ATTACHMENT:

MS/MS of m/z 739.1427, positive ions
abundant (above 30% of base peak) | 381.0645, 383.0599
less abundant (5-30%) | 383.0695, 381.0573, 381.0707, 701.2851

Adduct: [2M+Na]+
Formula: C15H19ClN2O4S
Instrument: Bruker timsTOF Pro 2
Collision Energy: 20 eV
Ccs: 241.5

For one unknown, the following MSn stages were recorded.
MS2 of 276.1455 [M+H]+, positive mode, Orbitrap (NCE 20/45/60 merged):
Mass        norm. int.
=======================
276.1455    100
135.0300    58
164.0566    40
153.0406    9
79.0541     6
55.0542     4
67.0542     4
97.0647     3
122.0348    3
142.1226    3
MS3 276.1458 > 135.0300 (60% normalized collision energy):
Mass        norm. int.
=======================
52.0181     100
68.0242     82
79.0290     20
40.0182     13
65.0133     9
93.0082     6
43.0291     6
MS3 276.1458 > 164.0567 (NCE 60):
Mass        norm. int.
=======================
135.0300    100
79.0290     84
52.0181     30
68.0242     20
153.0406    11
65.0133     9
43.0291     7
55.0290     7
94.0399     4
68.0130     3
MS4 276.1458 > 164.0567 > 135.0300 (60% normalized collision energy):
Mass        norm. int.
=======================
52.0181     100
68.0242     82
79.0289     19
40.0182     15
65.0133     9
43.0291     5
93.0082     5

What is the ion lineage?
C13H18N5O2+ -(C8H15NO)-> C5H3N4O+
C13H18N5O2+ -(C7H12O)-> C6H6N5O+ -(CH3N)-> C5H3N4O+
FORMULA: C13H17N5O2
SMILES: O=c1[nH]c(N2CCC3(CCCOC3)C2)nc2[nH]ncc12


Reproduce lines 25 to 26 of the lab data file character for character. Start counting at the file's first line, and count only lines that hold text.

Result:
=======================
52.0181     100